"There is still work to be done," Herbert said in a statement, "but I believe we now have a framework in place that will provide care for Utahns most in need while being responsible with limited taxpayer funds."
Hughes, R-Draper, said the deal is in the best interest of all Utahns.
"If we can provide health coverage for those most in need while protecting other critical areas of our state budget, like public education," he said, "I believe we will have a model for other states to follow."
Sources familiar with the conceptual agreement say it would require hospitals, doctors and pharmaceutical companies to help pay for the expanded coverage, possibly through a new tax. That money then would cover those Utahns living above the poverty level and unable to qualify for traditional Medicaid.
The new tax dollars — or money alternately saved through reducing existing Medicaid reimbursements — would be used as the state's contribution to draw down nearly a billion dollars in federal money. After covering all of the cost the first year, federal reimbursement will be phased down, eventually covering 90 percent of the program.
The state then would tap the Medicaid funds to provide subsidized private health care coverage to as many as 126,500 Utahns who fall into what is known as the Medicaid gap.
But the tentative agreement is still preliminary with many moving parts. It would:
• Still require the state to get waivers from the U.S. Department of Health and Human Services to implement the program.
• Require at last some measure of buy-in from hospitals, doctors and pharmaceutical companies.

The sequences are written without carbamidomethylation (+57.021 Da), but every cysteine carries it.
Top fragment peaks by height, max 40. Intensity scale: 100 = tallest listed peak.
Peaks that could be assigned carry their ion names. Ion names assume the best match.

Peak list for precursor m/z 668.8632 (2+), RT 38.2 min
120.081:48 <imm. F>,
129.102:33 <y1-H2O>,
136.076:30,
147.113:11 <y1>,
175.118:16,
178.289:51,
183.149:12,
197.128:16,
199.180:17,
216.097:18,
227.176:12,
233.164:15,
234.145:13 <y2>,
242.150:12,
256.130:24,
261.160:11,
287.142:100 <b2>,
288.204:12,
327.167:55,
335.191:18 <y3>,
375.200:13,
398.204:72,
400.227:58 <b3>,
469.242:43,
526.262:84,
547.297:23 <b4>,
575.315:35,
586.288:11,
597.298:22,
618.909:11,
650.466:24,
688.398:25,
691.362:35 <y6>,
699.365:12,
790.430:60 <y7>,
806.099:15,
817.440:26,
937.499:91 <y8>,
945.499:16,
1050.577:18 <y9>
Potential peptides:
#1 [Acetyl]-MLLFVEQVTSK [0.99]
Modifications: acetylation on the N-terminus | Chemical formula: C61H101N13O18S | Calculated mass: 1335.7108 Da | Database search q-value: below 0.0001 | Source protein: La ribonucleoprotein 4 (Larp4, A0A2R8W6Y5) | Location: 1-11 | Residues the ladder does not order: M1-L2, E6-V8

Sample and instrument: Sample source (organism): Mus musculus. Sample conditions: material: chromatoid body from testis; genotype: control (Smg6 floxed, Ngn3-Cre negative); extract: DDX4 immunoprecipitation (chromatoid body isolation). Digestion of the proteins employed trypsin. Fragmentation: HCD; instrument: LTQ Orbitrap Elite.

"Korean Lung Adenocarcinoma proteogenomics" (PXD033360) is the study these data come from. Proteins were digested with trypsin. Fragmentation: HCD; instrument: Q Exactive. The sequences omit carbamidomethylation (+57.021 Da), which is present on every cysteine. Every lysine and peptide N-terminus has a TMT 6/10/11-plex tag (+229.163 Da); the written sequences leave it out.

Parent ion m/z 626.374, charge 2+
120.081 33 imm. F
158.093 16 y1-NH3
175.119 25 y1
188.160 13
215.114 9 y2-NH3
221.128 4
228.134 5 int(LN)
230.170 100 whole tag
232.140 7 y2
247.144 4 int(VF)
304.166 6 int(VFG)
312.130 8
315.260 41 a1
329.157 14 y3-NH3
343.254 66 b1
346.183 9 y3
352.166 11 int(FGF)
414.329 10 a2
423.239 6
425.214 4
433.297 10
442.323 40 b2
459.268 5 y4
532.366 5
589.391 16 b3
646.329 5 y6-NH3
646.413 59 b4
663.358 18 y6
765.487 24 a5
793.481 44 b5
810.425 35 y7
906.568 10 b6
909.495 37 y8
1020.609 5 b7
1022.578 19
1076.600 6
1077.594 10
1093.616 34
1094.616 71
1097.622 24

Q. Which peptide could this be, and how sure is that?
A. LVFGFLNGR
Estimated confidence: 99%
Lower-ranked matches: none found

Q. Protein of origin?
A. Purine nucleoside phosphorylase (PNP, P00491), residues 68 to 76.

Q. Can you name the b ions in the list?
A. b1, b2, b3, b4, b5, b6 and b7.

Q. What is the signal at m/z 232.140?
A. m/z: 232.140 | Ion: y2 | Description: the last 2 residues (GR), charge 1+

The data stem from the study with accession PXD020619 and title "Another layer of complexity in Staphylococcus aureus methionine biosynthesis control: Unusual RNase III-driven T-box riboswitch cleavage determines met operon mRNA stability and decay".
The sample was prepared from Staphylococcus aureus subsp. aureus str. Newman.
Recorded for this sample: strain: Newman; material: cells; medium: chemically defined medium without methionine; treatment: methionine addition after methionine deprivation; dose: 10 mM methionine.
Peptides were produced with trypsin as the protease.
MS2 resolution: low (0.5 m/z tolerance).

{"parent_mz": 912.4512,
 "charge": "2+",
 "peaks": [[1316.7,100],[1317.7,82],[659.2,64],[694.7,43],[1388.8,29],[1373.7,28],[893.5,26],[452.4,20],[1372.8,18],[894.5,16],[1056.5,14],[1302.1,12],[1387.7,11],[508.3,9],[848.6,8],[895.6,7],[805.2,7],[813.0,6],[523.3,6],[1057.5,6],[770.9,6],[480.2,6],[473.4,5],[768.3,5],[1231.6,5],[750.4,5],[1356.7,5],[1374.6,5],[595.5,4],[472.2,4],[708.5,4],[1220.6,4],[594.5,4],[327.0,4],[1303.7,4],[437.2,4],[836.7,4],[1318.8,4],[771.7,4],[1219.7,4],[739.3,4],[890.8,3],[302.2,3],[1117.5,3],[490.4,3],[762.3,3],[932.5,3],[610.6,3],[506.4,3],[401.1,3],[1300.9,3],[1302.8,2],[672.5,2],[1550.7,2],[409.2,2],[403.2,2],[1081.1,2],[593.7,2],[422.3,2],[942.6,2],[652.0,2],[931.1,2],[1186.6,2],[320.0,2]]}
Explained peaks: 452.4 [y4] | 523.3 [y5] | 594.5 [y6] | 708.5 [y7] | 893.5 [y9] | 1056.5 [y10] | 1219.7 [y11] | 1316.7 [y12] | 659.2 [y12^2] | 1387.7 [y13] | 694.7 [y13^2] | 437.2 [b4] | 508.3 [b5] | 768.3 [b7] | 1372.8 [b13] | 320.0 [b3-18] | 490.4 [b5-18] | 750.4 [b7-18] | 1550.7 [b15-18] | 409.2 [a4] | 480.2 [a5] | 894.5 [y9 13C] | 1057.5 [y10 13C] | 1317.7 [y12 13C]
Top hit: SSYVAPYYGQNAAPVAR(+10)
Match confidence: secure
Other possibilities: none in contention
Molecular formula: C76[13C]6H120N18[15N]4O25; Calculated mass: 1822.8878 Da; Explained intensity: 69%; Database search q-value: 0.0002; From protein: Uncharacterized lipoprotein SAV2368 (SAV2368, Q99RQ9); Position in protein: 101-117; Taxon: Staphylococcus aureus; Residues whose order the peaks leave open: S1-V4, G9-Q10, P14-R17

• Need to win the approval of the Legislature, particularly the House, which last session resoundingly defeated Herbert's similar Healthy Utah plan.
If the new proposal is ultimately accepted, Utah would be the first state with a Republican-led Legislature and a GOP governor to expand Medicaid through a market-driven system.
"This agreement holds out hope that Utah's compassion can harmonize with her common sense," said Niederhauser, R-Sandy, "and be fiscally sustainable over the long term."
At a recent forum, Hughes suggested that, if hospitals are going to reap the windfall from the newly covered population, then maybe they should step up and pay the state's share. The House speaker went so far as to suggest maybe the state could stay out of the transaction entirely and the federal government could pay the providers directly.
Cox also liked the idea, but said at the time there were some technicalities to be worked through.
RyLee Curtis, an analyst with the Utah Health Policy Project, said she is pleased to see progress being made.